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Comparable Companies Analysis

How Does Comparable Companies Analysis Work?

Comparable Companies Analysis, often termed 'Comps Analysis', is another valuation methodology where instead of projecting and analyzing a company's cash flows as you would do in a DCF Analysis, you compare the company to other similar public companies and apply the valuation multiples from those peer companies to value the one you're looking at. Comps Analysis operates under the assumption that similar companies have similar valuation multiples, such as Enterprise Value-to-EBITDA multiple or Price-to-Earnings ratio. For example, assume you are trying to value a company with an EBITDA of $50 million. If similar companies (in the same sector with similar risk and growth profiles) are trading at Enterprise Value-to-EBITDA multiples of between 15x and 20x, then the technology company you are valuing should, in theory, have an Enterprise Value of between $750 million ($50 million * 15) and $1 billion ($50 million * 20).  If the current Enterprise Value of the company is above $1 billion (i.e., multiple is above 20), it means that the market could be overvaluing the company. By the same token, if the company's current Enterprise Value is below $750 million (i.e., multiple is below 15), it means that the market could be undervaluing the company. While this method is clearly less rigorous than a DCF Analysis, it can be helpful to use it to cross check your DCF Analysis results. 

How Do You Perform Comps Analysis?

1. SELECT PEER COMPANIES: The first step to performing a Comps Analysis is to, unsurprisingly, select the appropriate set of comparable public companies. This selection is critical and can have a significant impact on the valuation of your target company. Some good selection criteria to consider include: Industry (What kind of company is it? What sector does it operate within primarily?), Geography (Where is the company based? Does it operate any international offices or branches?), Size (How much revenue does the company earn? How many employees does it have?), Growth Rate (What stage is the company currently at? How quickly is it growing?), etc. A good approach is to start with a broad set of companies and then slowly filter out the less relevant ones. Ideally, you would want to end up with a set of between 5 to 10 comparable companies.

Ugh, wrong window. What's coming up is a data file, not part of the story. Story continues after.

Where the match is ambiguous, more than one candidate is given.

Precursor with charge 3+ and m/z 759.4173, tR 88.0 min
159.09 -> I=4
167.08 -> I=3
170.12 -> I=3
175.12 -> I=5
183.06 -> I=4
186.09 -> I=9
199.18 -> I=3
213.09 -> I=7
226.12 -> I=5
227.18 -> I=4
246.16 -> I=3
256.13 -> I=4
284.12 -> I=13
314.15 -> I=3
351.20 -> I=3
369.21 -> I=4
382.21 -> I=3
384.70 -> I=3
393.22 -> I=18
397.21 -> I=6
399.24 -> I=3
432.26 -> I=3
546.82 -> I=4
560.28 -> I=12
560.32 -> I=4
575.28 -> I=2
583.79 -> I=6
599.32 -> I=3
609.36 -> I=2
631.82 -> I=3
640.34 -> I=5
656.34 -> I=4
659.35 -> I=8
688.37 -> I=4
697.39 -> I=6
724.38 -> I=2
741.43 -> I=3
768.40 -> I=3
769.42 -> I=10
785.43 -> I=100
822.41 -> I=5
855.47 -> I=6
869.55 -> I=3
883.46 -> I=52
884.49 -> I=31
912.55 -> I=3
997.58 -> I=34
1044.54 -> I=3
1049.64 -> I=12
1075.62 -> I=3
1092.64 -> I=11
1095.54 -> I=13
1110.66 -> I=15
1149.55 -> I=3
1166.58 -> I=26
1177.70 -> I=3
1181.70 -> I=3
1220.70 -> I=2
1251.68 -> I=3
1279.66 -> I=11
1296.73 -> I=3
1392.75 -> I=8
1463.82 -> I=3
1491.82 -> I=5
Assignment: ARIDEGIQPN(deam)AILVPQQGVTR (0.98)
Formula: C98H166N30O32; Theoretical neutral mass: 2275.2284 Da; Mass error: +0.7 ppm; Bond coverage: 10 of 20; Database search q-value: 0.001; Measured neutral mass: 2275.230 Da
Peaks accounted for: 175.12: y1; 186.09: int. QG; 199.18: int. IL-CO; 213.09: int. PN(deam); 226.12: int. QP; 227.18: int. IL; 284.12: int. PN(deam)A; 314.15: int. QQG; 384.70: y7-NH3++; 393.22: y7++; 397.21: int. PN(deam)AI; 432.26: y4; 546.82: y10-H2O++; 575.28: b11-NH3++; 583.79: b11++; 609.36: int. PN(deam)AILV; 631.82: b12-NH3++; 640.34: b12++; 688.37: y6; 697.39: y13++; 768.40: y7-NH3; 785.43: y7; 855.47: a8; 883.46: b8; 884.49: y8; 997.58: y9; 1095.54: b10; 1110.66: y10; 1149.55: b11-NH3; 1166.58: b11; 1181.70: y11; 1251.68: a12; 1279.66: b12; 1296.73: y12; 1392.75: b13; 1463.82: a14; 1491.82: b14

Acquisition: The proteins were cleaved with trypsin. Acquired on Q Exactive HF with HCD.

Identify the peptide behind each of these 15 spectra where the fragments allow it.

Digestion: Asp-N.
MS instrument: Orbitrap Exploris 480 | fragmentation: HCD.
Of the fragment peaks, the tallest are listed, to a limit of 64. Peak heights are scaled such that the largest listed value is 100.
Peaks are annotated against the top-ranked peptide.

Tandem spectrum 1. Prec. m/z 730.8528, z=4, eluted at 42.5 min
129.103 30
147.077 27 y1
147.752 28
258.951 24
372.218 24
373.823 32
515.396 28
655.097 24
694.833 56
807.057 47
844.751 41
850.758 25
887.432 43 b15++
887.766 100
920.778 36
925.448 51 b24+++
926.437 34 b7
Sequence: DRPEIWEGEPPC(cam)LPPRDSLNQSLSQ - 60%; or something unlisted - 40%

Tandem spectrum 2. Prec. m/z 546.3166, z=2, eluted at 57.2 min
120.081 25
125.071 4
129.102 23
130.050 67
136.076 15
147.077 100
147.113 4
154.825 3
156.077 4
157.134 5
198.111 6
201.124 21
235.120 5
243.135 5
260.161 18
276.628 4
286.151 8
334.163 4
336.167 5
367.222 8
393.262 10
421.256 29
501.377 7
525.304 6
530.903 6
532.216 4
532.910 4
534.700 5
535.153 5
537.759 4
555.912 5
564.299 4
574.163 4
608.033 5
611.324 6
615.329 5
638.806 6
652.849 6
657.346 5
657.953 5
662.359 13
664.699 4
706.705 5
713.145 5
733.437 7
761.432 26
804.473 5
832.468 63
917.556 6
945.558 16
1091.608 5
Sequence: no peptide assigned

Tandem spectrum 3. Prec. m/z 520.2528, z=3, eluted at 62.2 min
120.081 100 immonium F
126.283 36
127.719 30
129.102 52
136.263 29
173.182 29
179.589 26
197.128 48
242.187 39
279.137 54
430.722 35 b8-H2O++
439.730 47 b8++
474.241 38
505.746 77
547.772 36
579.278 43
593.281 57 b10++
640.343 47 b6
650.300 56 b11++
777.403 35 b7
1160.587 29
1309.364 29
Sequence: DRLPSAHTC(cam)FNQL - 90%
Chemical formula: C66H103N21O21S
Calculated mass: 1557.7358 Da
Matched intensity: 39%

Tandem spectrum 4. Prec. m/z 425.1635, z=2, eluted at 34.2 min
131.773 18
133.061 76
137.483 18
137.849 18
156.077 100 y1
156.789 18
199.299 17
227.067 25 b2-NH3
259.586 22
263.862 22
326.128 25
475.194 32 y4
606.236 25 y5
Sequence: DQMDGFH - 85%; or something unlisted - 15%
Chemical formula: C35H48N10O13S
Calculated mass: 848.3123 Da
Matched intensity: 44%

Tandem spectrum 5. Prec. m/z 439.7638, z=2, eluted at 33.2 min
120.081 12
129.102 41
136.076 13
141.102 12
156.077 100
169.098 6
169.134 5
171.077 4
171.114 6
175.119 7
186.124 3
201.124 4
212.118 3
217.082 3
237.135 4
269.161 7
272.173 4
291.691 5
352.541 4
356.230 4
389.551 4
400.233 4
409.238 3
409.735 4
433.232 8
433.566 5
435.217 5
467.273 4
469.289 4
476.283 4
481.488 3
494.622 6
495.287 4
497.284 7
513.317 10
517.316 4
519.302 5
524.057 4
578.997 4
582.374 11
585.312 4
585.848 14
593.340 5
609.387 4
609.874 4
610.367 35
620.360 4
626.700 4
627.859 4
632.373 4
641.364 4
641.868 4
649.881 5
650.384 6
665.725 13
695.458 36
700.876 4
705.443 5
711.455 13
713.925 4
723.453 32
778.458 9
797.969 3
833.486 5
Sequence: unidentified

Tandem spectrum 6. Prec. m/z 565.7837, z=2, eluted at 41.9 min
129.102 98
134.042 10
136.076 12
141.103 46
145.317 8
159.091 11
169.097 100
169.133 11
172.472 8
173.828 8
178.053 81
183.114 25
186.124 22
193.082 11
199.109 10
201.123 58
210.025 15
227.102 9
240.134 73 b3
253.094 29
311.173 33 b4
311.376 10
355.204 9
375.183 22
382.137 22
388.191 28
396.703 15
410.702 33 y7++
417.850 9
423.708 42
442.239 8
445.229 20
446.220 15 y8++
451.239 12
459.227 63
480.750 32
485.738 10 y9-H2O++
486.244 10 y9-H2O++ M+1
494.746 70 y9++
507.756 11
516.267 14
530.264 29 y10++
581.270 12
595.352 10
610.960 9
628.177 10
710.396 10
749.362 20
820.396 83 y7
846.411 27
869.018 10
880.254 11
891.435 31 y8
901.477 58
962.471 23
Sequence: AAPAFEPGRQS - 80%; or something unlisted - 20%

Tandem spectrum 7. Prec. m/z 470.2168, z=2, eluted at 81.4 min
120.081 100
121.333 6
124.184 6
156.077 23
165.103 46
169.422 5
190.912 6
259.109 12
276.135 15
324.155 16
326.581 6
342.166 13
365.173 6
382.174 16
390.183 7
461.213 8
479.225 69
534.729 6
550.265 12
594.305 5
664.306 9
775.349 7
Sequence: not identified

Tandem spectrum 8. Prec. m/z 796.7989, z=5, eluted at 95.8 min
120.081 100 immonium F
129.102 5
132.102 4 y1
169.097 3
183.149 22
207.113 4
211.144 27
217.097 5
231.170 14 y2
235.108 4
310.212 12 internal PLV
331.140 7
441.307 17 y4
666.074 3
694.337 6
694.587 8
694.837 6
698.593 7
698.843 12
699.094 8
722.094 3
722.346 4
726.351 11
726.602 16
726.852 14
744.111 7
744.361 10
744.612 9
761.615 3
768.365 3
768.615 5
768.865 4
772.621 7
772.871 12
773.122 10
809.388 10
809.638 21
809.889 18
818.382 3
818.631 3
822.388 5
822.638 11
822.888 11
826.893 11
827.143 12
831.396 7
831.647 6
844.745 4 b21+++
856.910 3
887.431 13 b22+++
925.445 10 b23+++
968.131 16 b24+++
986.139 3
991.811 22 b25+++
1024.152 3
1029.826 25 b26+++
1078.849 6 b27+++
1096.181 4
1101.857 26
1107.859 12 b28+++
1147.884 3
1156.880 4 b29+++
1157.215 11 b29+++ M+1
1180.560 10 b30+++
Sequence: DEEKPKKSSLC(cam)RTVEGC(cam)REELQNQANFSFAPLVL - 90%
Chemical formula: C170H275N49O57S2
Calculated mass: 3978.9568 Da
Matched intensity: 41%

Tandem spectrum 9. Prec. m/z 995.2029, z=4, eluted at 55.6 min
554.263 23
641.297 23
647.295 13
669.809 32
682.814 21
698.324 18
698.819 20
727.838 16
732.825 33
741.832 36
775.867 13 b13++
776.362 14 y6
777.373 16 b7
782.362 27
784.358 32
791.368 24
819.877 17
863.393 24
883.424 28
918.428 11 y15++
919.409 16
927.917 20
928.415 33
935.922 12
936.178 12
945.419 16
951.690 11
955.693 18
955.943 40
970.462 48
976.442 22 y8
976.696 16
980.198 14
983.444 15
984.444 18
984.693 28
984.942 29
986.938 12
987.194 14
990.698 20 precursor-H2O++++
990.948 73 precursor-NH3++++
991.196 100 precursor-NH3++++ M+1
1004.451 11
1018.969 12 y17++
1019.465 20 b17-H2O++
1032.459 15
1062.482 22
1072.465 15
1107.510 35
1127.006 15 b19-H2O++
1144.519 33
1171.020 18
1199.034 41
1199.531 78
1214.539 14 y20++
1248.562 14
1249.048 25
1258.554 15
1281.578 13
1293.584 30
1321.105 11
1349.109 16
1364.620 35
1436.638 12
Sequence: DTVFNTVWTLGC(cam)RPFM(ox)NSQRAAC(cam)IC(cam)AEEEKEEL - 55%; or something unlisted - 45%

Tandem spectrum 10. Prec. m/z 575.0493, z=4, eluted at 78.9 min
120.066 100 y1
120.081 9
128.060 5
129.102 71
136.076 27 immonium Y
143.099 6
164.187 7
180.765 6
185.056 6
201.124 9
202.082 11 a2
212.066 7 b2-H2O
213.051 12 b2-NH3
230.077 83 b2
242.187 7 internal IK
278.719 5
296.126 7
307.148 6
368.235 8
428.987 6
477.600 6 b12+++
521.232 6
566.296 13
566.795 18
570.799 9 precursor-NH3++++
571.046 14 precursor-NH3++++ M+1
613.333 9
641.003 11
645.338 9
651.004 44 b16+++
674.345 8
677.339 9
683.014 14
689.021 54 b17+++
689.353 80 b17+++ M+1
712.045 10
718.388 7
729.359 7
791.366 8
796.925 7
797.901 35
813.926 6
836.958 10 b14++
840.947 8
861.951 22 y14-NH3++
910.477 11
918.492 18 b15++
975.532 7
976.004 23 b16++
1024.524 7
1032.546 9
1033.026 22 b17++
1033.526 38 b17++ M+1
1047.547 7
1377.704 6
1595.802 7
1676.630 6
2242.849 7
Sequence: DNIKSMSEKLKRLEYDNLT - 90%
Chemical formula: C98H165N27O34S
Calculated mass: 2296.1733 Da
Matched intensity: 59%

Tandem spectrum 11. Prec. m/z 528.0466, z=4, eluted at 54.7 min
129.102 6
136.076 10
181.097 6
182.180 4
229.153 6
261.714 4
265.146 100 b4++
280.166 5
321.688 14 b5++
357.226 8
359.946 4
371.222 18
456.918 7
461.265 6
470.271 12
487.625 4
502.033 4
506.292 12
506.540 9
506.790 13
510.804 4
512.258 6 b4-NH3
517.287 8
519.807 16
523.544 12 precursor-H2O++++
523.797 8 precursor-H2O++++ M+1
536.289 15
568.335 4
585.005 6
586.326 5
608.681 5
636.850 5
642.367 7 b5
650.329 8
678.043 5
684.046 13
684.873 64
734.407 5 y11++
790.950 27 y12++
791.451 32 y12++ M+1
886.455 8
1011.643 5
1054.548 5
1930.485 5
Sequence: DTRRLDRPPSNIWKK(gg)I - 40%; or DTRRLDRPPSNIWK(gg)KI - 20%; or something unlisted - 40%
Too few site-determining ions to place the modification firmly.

2. CHOOSE METRICS AND MULTIPLES: After determining your set of peer companies, the next step is to select the metrics and multiples you want to use. Multiples are the ratios you calculate, such as Enterprise Value/Revenue (EV/Revenue) or Price/Earnings (P/E). Metrics are the denominators in your multiples, such as Revenue, EBITDA, and Net Income. There is no 'correct' or 'best' metric, each have their relative strengths and weaknesses. The important thing to note is to make sure your metric pairs with the right numerator (see Equity & Enterprise Value page for more information on metric pairing). When performing a Comps Analysis, you can choose to use trailing (i.e., historical) performance metrics or future (i.e., projected) performance metrics or a mix of both. Trailing metrics, such as Last Twelve Months (LTM) Revenue, are useful  because they are based on real events, but a problem with trailing metrics is that they may also be distorted by non-recurring one-time items such as acquisitions. Future metrics, such as next year's projected revenue, are useful because they assume that the company will operate in a 'steady state' without any unusual events or non-recurring items, but they are also less reliable since they are based on assumptions and may be subject to pitfalls associated with forecasting. Generally, you should target to have 2-3 metrics.